Last week I took you on a sunset cruise of Narragansett Bay off Newport, RI, today I'd like to show you some images of one of the great mansions in Newport. During the Gilded Age, Newport became the summer home for many rich and powerful American industrial and banking magnates. One of the most beautiful and ostentatious was the Marble House.
William K. Vanderbilt and his wife Alva commissioned architect Richard Morris Hunt to design and build a summer home along the Atlantic ocean. Started in 1888 the home was completed in 1892 just three years before Alva and William divorced.
Alva married Oliver Hazzard Perry Belmont in 1896 and moved to the nearby mansion Belcourt. After Belmont's death in 1908, Alva reopened the Marble house and added a "tea house" along the cliff overlooking the Ocean. Alva had a problematic relationship with her daughter Consuelo that was at least partially patched up later in their lives.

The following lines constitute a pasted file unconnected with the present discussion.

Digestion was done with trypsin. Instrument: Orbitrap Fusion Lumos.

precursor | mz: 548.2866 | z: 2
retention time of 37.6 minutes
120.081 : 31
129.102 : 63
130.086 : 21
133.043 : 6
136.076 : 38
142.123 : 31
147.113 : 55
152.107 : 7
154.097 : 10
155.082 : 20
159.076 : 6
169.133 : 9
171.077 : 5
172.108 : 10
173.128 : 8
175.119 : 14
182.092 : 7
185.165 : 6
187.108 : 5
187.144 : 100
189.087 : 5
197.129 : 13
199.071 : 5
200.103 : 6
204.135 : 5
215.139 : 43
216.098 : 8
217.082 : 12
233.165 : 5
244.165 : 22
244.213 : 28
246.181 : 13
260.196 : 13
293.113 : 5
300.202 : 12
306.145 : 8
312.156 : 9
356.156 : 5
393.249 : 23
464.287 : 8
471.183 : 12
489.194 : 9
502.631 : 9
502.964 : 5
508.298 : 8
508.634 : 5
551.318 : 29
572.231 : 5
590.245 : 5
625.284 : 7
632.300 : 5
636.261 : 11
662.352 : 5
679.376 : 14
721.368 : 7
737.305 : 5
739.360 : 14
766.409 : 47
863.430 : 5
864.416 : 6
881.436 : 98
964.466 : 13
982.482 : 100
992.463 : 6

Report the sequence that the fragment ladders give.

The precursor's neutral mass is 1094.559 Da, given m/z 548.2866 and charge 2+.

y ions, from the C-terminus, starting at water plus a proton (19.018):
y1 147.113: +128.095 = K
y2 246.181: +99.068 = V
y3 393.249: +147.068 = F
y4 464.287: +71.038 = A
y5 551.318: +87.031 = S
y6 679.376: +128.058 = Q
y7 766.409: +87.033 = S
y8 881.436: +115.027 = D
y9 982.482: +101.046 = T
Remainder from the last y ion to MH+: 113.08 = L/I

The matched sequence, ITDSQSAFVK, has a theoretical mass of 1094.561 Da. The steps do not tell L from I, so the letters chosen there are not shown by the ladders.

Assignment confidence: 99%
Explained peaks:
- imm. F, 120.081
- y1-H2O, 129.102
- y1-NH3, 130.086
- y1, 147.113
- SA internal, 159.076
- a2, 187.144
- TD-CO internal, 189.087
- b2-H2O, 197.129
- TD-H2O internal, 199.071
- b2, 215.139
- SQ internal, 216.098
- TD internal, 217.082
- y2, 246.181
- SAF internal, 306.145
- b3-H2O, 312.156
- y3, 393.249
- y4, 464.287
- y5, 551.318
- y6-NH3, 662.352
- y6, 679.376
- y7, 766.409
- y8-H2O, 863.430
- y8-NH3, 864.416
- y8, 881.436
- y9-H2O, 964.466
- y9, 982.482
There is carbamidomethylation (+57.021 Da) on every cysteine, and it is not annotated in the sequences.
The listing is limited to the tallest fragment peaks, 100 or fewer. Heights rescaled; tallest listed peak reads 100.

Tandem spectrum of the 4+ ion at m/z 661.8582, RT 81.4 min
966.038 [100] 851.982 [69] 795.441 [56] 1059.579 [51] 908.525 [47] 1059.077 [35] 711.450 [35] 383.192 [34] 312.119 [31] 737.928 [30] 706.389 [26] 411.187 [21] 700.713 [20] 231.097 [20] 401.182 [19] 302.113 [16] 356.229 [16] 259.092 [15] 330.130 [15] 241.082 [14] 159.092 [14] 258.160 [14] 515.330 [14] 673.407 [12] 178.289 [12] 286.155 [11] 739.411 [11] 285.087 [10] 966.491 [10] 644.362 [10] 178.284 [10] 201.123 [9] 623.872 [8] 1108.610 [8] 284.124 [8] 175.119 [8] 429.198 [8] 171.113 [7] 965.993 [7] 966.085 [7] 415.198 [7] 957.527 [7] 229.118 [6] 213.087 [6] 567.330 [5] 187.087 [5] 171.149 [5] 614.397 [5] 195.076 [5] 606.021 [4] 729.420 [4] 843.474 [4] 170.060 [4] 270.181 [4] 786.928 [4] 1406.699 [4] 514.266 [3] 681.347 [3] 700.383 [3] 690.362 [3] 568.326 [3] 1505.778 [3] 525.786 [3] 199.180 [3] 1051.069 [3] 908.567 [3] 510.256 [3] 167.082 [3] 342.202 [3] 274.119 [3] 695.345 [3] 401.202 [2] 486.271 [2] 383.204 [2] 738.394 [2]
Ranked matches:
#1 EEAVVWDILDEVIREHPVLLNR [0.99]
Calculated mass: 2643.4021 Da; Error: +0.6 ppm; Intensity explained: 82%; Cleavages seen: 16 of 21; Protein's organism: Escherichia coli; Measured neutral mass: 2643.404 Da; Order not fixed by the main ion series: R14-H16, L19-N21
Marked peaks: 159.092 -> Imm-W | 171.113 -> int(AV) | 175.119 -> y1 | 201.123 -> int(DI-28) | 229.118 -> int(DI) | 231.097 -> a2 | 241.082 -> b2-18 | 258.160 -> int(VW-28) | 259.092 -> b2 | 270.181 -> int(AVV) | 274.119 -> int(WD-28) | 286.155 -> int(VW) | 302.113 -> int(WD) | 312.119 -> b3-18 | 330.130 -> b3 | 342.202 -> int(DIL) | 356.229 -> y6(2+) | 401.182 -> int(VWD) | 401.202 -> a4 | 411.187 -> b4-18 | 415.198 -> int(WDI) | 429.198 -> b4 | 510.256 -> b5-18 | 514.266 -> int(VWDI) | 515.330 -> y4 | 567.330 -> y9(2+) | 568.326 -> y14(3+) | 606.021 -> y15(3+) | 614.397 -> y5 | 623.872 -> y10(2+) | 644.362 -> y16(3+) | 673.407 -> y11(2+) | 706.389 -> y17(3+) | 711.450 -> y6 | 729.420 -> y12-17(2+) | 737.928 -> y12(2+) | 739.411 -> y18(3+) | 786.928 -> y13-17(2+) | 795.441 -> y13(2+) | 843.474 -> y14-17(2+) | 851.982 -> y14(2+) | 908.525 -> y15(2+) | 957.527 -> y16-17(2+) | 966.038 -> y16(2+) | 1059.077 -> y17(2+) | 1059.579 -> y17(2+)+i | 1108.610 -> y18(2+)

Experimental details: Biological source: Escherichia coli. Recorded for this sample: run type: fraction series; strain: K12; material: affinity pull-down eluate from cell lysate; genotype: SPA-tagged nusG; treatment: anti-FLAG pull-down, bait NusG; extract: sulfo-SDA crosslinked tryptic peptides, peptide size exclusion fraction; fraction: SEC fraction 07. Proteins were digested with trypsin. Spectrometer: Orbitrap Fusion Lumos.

Oriental style tea house.
Oriental tea house detail.
Alva became a deeply committed Suffragist and supported organizations such as the National American Woman Suffrage Association (NAWSA) and later the more activist National Woman's Party (NWP) founded by Alice Paul. Alva held meetings and fundraisers in both the tea house and the mansion.
The Marble house is listed as a National Historic Landmark and, along with several other mansions in Newport, is open to the public for tours. The property is owned and preserved by the Preservation Society of Newport County. All of the mansions are magnificent restorations and have interesting histories attached to them.
© 2010 Tim Marks all rights reserved